“Reserves Study” To Assess Adequacy of Our Reserves

I'm not going to repeat the key terms defined in Everything You Wanted To Know About Reserves.   Please at least skim the section entitled Are our Reserves Adequate before reading more here.

Seriously. I'll wait.

OK, what are we trying to accomplish?  Let's start with the goals and KPIs:

  • The mission of Las Mañanitas HOA is to secure a safe, sound, beautiful, comfortable community.
  • Sound is defined as A) capital reserves > what's required, and B) our annual HOA fees < the fees in "peer properties."
  • Our overall measure of success is resale prices higher than those of peer properties.  How do Reserves influence that measure?  Well, if buyers have confidence that they won't face a big, unplanned "special assessment" after buying, they might pay more for your Unit.

Las Mañanitas has about just over $1 million in reserves for all Phases.  Is that enough?  Well, if we have a lot of "deferred maintenance," then it probably isn't enough.  If maintenance is relatively current and we don't have many major projects, then it may be enough.  So ... it depends.  How can we know?

It turns out that professional "Reserve Study" firms have been developed to help California condominiums meet the state law that requires outside studies to be conducted and circulated among Owners.  (The law is meant to protect buyers who get socked with big surprises after buying into a project that has neglected its buildings and common areas.  Ontario has a similar law.)

These reserve study firms have a straightforward way to conduct an analysis:

  1. List each and every "Major Component" -- which is defined as "something that needs to be repaired or replaced within 30 years of installation."  The concrete walls of our buildings are NOT Major Components (because they last > 30 years).  But the paint on the walls IS a Major Component because it needs to be refreshed every 7 years or so.
  2. Then, list for every Major Component:
    • What that component costs if bought today.  Example: Painting the buildings for all three Phases and the garages might cost $450,000.  [Note: I have no idea.  It might be more or less.]
    • How long that component normally lasts? (That is, what is the economic life?) Let's say the paint on the residential buildings lasts 7 years, and paint on the garages lasts 8 years.
    • How many years are left until you need to replace it?  (How close is "end of life?"). Let's say the buildings need paint now. So we could assign 0 or 1 years of life left for these variables.
  3. Note: Each line item is unique.  Here is the sample from the study done in 2017, pasted into a new spreadsheet we are updating for a new study:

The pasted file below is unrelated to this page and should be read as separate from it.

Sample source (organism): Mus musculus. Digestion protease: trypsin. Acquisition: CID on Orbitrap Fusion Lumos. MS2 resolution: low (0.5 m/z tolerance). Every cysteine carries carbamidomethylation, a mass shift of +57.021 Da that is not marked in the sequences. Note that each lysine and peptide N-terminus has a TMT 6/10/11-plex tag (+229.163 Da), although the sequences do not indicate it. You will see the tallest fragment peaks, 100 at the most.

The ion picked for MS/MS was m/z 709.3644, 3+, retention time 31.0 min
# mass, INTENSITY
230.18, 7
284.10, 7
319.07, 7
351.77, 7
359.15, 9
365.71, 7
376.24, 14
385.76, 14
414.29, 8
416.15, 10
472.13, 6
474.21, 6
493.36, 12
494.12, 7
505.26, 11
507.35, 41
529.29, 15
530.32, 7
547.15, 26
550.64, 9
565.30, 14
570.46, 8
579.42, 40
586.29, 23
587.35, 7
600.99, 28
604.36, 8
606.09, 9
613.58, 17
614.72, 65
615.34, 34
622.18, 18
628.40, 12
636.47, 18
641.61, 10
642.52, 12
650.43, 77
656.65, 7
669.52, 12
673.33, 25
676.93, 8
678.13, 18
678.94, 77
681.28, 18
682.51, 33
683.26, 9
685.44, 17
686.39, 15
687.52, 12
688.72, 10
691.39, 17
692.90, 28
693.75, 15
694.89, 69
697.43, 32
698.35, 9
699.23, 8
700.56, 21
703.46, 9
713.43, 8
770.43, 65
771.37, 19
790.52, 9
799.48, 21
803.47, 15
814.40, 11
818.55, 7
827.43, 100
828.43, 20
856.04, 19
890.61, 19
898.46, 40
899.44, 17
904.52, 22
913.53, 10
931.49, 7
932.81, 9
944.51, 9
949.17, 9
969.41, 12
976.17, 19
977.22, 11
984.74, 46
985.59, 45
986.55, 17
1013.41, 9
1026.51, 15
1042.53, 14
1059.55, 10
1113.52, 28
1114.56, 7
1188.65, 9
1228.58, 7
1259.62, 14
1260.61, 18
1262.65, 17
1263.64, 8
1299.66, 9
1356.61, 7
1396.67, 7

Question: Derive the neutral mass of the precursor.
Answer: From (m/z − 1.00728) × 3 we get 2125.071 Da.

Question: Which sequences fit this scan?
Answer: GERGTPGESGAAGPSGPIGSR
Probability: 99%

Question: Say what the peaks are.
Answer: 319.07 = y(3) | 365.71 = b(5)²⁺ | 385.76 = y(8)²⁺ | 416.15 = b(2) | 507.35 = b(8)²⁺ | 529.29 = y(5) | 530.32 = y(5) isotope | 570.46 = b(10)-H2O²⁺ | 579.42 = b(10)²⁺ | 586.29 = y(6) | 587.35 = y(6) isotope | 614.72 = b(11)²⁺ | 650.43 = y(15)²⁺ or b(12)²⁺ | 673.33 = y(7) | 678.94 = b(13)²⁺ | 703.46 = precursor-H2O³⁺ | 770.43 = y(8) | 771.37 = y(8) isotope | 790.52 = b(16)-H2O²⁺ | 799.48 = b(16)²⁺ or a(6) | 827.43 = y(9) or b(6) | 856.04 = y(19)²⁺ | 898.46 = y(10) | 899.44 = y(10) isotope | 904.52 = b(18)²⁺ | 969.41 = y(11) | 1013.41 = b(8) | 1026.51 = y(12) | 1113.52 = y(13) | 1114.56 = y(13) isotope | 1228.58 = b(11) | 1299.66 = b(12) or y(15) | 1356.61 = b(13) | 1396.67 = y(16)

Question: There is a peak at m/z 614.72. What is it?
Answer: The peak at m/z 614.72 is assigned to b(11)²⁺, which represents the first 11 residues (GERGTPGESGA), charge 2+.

Once all that information is complete and accurate, then the Reserves Study professionals just "run the numbers."  They assume when the "remaining life" decrements to zero, the HOA WILL spend the money to replace/refresh the item.  They forecast the effects of inflation.

Once they finish forecasting all the expenses coming over the next thirty years, they  can calculate how much we need to set aside every year to ensure that the HOA will have the money when we need it.  (That's what is meant by the line item "Contribution to Reserves" on the last page of our annual budget.)

What Did Prior Boards Do?

The HOA conducted a Reserves Study in 2013 shortly after they came into being.  That Study concluded that Reserves were only 40% of "fully funded."   So, the Owners increased contributions to reserves during the 'teens.

Very few condominium communities insist on getting to 100% of "fully funded" for reasons we can discuss. As Kuester, a regional real estate management company said in a recent blog post:

Ideally, your community wants to have a 100 percent funded HOA reserve account, meaning that it has enough money to cover all anticipated costs. In lieu of a fully-funded reserve, even 70 percent is pretty decent. Anything below 70 percent, however, and the HOA faces the likelihood of needing to leverage special assessments or increase association dues in order to cover costs. This can be unwelcome among the members who must come up with this money without any advance warning.

In 2017, the HOA Board paid for an update to the 2013 Reserves Study.  That Study found that the Reserves had grown to 53% of "fully funded," and the Reserves Study professionals recommended that we ramp up our annual contributions by about 10% per year ... which we have not done.

So now, this year, we are doing another study -- this one a comprehensive "Level 1" study ... from the ground up, with on-site inspections.  The report will be made available to the Vigilance Committees in July and the November Assembly when done.   As a community, we'll get a clearer picture of what our reserves ARE and what we need to do in the future.